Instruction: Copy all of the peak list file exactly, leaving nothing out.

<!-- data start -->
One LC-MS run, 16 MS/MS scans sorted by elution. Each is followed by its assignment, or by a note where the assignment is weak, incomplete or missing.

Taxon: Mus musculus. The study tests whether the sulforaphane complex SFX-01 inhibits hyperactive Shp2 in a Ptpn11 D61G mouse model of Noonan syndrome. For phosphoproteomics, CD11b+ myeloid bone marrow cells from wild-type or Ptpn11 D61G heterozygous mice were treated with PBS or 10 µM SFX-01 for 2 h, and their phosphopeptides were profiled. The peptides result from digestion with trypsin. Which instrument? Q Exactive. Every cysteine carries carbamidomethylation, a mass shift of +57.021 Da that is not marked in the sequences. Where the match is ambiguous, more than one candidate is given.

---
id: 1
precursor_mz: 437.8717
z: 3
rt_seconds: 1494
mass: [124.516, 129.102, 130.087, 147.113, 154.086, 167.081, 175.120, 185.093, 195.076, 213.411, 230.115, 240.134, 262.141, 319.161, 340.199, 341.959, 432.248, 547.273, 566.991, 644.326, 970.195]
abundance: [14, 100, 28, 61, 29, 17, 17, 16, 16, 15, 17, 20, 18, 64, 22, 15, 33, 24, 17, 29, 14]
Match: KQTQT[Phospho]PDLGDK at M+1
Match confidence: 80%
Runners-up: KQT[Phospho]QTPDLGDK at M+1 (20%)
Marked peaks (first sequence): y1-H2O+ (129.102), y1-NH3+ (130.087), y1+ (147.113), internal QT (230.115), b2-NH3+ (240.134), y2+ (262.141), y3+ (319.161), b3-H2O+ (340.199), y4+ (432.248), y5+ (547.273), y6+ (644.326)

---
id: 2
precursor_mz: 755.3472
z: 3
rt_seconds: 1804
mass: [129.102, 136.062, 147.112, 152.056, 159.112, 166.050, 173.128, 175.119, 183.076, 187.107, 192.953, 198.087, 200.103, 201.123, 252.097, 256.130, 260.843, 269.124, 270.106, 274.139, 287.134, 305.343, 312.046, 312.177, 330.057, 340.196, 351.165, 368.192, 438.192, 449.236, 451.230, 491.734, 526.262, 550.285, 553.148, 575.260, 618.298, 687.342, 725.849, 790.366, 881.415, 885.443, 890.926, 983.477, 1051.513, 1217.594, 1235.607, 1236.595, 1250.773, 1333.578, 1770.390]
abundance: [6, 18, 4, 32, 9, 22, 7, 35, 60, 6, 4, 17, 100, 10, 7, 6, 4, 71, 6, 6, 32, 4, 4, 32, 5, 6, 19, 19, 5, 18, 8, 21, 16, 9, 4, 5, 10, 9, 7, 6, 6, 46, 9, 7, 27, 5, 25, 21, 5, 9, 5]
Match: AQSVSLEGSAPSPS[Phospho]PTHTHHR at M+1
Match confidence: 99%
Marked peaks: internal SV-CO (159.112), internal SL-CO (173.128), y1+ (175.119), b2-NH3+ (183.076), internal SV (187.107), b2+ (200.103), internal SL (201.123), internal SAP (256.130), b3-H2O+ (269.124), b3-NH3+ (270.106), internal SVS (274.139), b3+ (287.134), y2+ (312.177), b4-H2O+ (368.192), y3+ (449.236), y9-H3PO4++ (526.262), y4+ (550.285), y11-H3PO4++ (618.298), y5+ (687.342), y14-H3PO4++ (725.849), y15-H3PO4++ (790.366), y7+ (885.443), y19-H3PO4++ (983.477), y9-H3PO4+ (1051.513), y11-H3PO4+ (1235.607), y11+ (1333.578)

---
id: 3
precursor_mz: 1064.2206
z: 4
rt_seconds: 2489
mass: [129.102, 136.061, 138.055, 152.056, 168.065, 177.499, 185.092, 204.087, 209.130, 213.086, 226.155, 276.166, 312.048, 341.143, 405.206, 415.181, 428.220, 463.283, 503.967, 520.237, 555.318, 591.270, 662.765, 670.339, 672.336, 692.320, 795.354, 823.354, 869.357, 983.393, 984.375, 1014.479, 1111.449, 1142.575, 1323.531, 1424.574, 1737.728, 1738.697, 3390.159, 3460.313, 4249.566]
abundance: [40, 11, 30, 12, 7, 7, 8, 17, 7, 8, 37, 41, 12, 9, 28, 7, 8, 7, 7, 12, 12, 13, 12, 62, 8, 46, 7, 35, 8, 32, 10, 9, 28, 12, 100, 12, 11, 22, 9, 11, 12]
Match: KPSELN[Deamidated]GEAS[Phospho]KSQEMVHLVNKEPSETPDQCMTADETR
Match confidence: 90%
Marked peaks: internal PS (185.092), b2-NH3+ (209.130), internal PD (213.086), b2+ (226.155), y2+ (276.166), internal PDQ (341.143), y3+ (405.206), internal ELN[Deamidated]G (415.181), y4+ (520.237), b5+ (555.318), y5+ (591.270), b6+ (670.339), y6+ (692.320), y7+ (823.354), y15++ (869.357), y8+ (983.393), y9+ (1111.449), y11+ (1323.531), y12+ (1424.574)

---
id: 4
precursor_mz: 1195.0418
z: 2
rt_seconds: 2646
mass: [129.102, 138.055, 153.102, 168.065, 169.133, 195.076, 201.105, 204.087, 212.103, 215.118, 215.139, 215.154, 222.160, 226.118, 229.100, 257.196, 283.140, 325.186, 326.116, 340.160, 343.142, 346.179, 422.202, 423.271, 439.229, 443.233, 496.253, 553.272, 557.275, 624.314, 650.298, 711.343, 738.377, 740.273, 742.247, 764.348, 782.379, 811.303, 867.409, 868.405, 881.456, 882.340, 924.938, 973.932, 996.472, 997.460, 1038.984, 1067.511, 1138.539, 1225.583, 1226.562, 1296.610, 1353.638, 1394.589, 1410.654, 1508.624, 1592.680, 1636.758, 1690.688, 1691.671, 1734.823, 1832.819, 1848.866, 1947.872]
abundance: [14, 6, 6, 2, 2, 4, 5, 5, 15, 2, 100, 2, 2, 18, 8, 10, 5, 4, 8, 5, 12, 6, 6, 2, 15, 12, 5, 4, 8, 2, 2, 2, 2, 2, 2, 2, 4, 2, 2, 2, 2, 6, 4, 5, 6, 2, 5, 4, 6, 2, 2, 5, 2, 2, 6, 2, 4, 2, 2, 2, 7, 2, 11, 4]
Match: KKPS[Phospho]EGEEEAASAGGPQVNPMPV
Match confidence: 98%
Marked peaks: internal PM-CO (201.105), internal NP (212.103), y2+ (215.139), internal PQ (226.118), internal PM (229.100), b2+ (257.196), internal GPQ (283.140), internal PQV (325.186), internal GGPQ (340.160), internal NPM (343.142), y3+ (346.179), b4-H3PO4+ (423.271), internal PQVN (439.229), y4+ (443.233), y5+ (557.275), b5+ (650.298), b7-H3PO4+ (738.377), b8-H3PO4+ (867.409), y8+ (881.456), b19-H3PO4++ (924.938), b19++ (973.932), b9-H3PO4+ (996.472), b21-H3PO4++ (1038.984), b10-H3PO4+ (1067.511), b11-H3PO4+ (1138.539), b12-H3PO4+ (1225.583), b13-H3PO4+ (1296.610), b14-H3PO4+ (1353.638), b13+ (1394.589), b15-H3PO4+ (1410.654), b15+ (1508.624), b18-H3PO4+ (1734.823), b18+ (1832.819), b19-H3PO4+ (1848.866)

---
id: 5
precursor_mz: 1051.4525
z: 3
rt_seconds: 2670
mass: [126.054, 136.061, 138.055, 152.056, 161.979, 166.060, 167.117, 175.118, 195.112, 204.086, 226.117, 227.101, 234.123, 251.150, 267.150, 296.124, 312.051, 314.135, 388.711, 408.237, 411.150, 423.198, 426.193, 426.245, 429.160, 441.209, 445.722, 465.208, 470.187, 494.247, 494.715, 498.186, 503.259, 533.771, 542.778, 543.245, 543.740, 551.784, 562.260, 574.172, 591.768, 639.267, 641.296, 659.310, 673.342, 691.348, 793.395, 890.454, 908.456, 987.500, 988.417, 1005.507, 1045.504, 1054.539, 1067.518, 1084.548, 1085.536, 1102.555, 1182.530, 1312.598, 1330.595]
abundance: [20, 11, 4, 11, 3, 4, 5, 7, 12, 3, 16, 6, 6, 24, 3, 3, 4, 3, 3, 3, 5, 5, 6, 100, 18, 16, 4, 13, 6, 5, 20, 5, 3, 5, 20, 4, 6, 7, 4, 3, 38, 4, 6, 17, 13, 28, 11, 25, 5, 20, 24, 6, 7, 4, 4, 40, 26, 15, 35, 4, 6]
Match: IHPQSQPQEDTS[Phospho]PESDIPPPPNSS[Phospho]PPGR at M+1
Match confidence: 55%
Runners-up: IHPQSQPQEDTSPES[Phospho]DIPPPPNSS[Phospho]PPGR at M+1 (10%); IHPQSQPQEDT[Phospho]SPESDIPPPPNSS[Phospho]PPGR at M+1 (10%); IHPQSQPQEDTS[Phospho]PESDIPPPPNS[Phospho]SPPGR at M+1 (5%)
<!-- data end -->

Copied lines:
One LC-MS run, 16 MS/MS scans sorted by elution. Each is followed by its assignment, or by a note where the assignment is weak, incomplete or missing.

Taxon: Mus musculus. The study tests whether the sulforaphane complex SFX-01 inhibits hyperactive Shp2 in a Ptpn11 D61G mouse model of Noonan syndrome. For phosphoproteomics, CD11b+ myeloid bone marrow cells from wild-type or Ptpn11 D61G heterozygous mice were treated with PBS or 10 µM SFX-01 for 2 h, and their phosphopeptides were profiled. The peptides result from digestion with trypsin. Which instrument? Q Exactive. Every cysteine carries carbamidomethylation, a mass shift of +57.021 Da that is not marked in the sequences. Where the match is ambiguous, more than one candidate is given.

---
id: 1
precursor_mz: 437.8717
z: 3
rt_seconds: 1494
mass: [124.516, 129.102, 130.087, 147.113, 154.086, 167.081, 175.120, 185.093, 195.076, 213.411, 230.115, 240.134, 262.141, 319.161, 340.199, 341.959, 432.248, 547.273, 566.991, 644.326, 970.195]
abundance: [14, 100, 28, 61, 29, 17, 17, 16, 16, 15, 17, 20, 18, 64, 22, 15, 33, 24, 17, 29, 14]
Match: KQTQT[Phospho]PDLGDK at M+1
Match confidence: 80%
Runners-up: KQT[Phospho]QTPDLGDK at M+1 (20%)
Marked peaks (first sequence): y1-H2O+ (129.102), y1-NH3+ (130.087), y1+ (147.113), internal QT (230.115), b2-NH3+ (240.134), y2+ (262.141), y3+ (319.161), b3-H2O+ (340.199), y4+ (432.248), y5+ (547.273), y6+ (644.326)

---
id: 2
precursor_mz: 755.3472
z: 3
rt_seconds: 1804
mass: [129.102, 136.062, 147.112, 152.056, 159.112, 166.050, 173.128, 175.119, 183.076, 187.107, 192.953, 198.087, 200.103, 201.123, 252.097, 256.130, 260.843, 269.124, 270.106, 274.139, 287.134, 305.343, 312.046, 312.177, 330.057, 340.196, 351.165, 368.192, 438.192, 449.236, 451.230, 491.734, 526.262, 550.285, 553.148, 575.260, 618.298, 687.342, 725.849, 790.366, 881.415, 885.443, 890.926, 983.477, 1051.513, 1217.594, 1235.607, 1236.595, 1250.773, 1333.578, 1770.390]
abundance: [6, 18, 4, 32, 9, 22, 7, 35, 60, 6, 4, 17, 100, 10, 7, 6, 4, 71, 6, 6, 32, 4, 4, 32, 5, 6, 19, 19, 5, 18, 8, 21, 16, 9, 4, 5, 10, 9, 7, 6, 6, 46, 9, 7, 27, 5, 25, 21, 5, 9, 5]
Match: AQSVSLEGSAPSPS[Phospho]PTHTHHR at M+1
Match confidence: 99%
Marked peaks: internal SV-CO (159.112), internal SL-CO (173.128), y1+ (175.119), b2-NH3+ (183.076), internal SV (187.107), b2+ (200.103), internal SL (201.123), internal SAP (256.130), b3-H2O+ (269.124), b3-NH3+ (270.106), internal SVS (274.139), b3+ (287.134), y2+ (312.177), b4-H2O+ (368.192), y3+ (449.236), y9-H3PO4++ (526.262), y4+ (550.285), y11-H3PO4++ (618.298), y5+ (687.342), y14-H3PO4++ (725.849), y15-H3PO4++ (790.366), y7+ (885.443), y19-H3PO4++ (983.477), y9-H3PO4+ (1051.513), y11-H3PO4+ (1235.607), y11+ (1333.578)

---
id: 3
precursor_mz: 1064.2206
z: 4
rt_seconds: 2489
mass: [129.102, 136.061, 138.055, 152.056, 168.065, 177.499, 185.092, 204.087, 209.130, 213.086, 226.155, 276.166, 312.048, 341.143, 405.206, 415.181, 428.220, 463.283, 503.967, 520.237, 555.318, 591.270, 662.765, 670.339, 672.336, 692.320, 795.354, 823.354, 869.357, 983.393, 984.375, 1014.479, 1111.449, 1142.575, 1323.531, 1424.574, 1737.728, 1738.697, 3390.159, 3460.313, 4249.566]
abundance: [40, 11, 30, 12, 7, 7, 8, 17, 7, 8, 37, 41, 12, 9, 28, 7, 8, 7, 7, 12, 12, 13, 12, 62, 8, 46, 7, 35, 8, 32, 10, 9, 28, 12, 100, 12, 11, 22, 9, 11, 12]
Match: KPSELN[Deamidated]GEAS[Phospho]KSQEMVHLVNKEPSETPDQCMTADETR
Match confidence: 90%
Marked peaks: internal PS (185.092), b2-NH3+ (209.130), internal PD (213.086), b2+ (226.155), y2+ (276.166), internal PDQ (341.143), y3+ (405.206), internal ELN[Deamidated]G (415.181), y4+ (520.237), b5+ (555.318), y5+ (591.270), b6+ (670.339), y6+ (692.320), y7+ (823.354), y15++ (869.357), y8+ (983.393), y9+ (1111.449), y11+ (1323.531), y12+ (1424.574)

---
id: 4
precursor_mz: 1195.0418
z: 2
rt_seconds: 2646
mass: [129.102, 138.055, 153.102, 168.065, 169.133, 195.076, 201.105, 204.087, 212.103, 215.118, 215.139, 215.154, 222.160, 226.118, 229.100, 257.196, 283.140, 325.186, 326.116, 340.160, 343.142, 346.179, 422.202, 423.271, 439.229, 443.233, 496.253, 553.272, 557.275, 624.314, 650.298, 711.343, 738.377, 740.273, 742.247, 764.348, 782.379, 811.303, 867.409, 868.405, 881.456, 882.340, 924.938, 973.932, 996.472, 997.460, 1038.984, 1067.511, 1138.539, 1225.583, 1226.562, 1296.610, 1353.638, 1394.589, 1410.654, 1508.624, 1592.680, 1636.758, 1690.688, 1691.671, 1734.823, 1832.819, 1848.866, 1947.872]
abundance: [14, 6, 6, 2, 2, 4, 5, 5, 15, 2, 100, 2, 2, 18, 8, 10, 5, 4, 8, 5, 12, 6, 6, 2, 15, 12, 5, 4, 8, 2, 2, 2, 2, 2, 2, 2, 4, 2, 2, 2, 2, 6, 4, 5, 6, 2, 5, 4, 6, 2, 2, 5, 2, 2, 6, 2, 4, 2, 2, 2, 7, 2, 11, 4]
Match: KKPS[Phospho]EGEEEAASAGGPQVNPMPV
Match confidence: 98%
Marked peaks: internal PM-CO (201.105), internal NP (212.103), y2+ (215.139), internal PQ (226.118), internal PM (229.100), b2+ (257.196), internal GPQ (283.140), internal PQV (325.186), internal GGPQ (340.160), internal NPM (343.142), y3+ (346.179), b4-H3PO4+ (423.271), internal PQVN (439.229), y4+ (443.233), y5+ (557.275), b5+ (650.298), b7-H3PO4+ (738.377), b8-H3PO4+ (867.409), y8+ (881.456), b19-H3PO4++ (924.938), b19++ (973.932), b9-H3PO4+ (996.472), b21-H3PO4++ (1038.984), b10-H3PO4+ (1067.511), b11-H3PO4+ (1138.539), b12-H3PO4+ (1225.583), b13-H3PO4+ (1296.610), b14-H3PO4+ (1353.638), b13+ (1394.589), b15-H3PO4+ (1410.654), b15+ (1508.624), b18-H3PO4+ (1734.823), b18+ (1832.819), b19-H3PO4+ (1848.866)

---
id: 5
precursor_mz: 1051.4525
z: 3
rt_seconds: 2670
mass: [126.054, 136.061, 138.055, 152.056, 161.979, 166.060, 167.117, 175.118, 195.112, 204.086, 226.117, 227.101, 234.123, 251.150, 267.150, 296.124, 312.051, 314.135, 388.711, 408.237, 411.150, 423.198, 426.193, 426.245, 429.160, 441.209, 445.722, 465.208, 470.187, 494.247, 494.715, 498.186, 503.259, 533.771, 542.778, 543.245, 543.740, 551.784, 562.260, 574.172, 591.768, 639.267, 641.296, 659.310, 673.342, 691.348, 793.395, 890.454, 908.456, 987.500, 988.417, 1005.507, 1045.504, 1054.539, 1067.518, 1084.548, 1085.536, 1102.555, 1182.530, 1312.598, 1330.595]
abundance: [20, 11, 4, 11, 3, 4, 5, 7, 12, 3, 16, 6, 6, 24, 3, 3, 4, 3, 3, 3, 5, 5, 6, 100, 18, 16, 4, 13, 6, 5, 20, 5, 3, 5, 20, 4, 6, 7, 4, 3, 38, 4, 6, 17, 13, 28, 11, 25, 5, 20, 24, 6, 7, 4, 4, 40, 26, 15, 35, 4, 6]
Match: IHPQSQPQEDTS[Phospho]PESDIPPPPNSS[Phospho]PPGR at M+1
Match confidence: 55%
Runners-up: IHPQSQPQEDTSPES[Phospho]DIPPPPNSS[Phospho]PPGR at M+1 (10%); IHPQSQPQEDT[Phospho]SPESDIPPPPNSS[Phospho]PPGR at M+1 (10%); IHPQSQPQEDTS[Phospho]PESDIPPPPNS[Phospho]SPPGR at M+1 (5%)